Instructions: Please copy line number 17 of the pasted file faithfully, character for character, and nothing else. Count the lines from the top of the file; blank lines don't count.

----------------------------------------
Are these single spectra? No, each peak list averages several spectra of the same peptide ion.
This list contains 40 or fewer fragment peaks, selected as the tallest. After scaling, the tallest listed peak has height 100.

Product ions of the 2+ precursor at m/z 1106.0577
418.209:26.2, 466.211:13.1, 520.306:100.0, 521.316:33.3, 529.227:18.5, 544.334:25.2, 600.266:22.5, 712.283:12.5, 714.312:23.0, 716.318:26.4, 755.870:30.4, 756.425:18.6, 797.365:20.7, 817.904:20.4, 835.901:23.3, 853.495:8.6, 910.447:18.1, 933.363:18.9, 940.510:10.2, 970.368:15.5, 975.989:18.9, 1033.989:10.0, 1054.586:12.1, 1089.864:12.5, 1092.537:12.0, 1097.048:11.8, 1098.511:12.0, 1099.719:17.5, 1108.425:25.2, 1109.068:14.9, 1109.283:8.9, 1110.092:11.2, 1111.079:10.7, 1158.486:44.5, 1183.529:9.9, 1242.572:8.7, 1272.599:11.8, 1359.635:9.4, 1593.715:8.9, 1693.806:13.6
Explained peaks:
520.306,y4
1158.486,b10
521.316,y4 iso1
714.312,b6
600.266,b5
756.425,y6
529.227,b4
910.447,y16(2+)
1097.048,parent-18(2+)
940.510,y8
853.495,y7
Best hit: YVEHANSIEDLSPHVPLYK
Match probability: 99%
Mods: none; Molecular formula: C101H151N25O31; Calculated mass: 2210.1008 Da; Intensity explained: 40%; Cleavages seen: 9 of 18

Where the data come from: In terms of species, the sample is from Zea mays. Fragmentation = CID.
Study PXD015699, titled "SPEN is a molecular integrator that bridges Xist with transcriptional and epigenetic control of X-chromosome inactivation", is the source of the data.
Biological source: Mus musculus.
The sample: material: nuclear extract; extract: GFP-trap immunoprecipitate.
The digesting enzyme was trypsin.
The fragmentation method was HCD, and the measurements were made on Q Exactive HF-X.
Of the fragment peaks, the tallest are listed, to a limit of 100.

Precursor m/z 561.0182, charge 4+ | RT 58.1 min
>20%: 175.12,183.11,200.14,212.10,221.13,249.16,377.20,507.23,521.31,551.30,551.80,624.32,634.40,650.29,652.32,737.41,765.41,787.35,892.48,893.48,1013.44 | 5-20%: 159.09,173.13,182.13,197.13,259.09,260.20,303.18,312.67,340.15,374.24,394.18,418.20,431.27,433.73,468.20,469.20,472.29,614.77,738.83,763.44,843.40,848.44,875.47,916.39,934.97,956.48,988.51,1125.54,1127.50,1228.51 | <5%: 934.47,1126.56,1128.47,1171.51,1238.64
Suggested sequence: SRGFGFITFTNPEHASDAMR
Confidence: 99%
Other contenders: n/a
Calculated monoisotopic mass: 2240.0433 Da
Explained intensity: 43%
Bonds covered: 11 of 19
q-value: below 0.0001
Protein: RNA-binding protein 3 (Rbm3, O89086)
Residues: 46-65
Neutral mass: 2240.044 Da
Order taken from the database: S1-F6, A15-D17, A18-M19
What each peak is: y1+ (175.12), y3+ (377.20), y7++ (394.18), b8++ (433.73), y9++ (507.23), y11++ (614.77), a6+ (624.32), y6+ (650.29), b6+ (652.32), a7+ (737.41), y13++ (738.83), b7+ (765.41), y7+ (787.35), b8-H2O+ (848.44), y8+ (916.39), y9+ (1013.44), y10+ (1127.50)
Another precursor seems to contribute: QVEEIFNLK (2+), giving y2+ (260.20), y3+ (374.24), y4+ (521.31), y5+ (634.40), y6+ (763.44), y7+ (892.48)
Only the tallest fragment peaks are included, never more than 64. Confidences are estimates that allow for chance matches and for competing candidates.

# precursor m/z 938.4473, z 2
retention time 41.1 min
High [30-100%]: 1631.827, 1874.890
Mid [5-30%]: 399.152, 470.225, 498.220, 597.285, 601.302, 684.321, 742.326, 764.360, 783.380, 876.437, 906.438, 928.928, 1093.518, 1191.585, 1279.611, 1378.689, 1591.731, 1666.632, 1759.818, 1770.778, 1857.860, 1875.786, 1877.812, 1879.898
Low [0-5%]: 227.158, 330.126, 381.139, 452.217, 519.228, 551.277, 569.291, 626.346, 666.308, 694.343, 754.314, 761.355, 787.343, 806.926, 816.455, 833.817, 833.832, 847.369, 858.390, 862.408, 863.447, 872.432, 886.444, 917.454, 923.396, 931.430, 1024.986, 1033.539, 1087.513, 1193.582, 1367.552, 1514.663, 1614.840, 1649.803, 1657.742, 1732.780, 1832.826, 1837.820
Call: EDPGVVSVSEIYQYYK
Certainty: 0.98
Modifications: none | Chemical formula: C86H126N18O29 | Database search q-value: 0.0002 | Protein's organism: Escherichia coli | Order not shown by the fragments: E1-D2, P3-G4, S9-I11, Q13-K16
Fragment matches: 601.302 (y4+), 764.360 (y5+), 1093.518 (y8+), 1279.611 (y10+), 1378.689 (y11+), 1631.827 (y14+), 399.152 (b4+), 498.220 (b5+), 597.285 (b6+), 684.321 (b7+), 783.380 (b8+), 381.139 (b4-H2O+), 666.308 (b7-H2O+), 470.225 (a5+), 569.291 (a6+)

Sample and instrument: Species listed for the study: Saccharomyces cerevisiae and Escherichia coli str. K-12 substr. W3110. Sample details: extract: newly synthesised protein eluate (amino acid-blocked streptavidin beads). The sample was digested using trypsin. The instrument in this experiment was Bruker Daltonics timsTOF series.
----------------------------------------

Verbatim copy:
Best hit: YVEHANSIEDLSPHVPLYK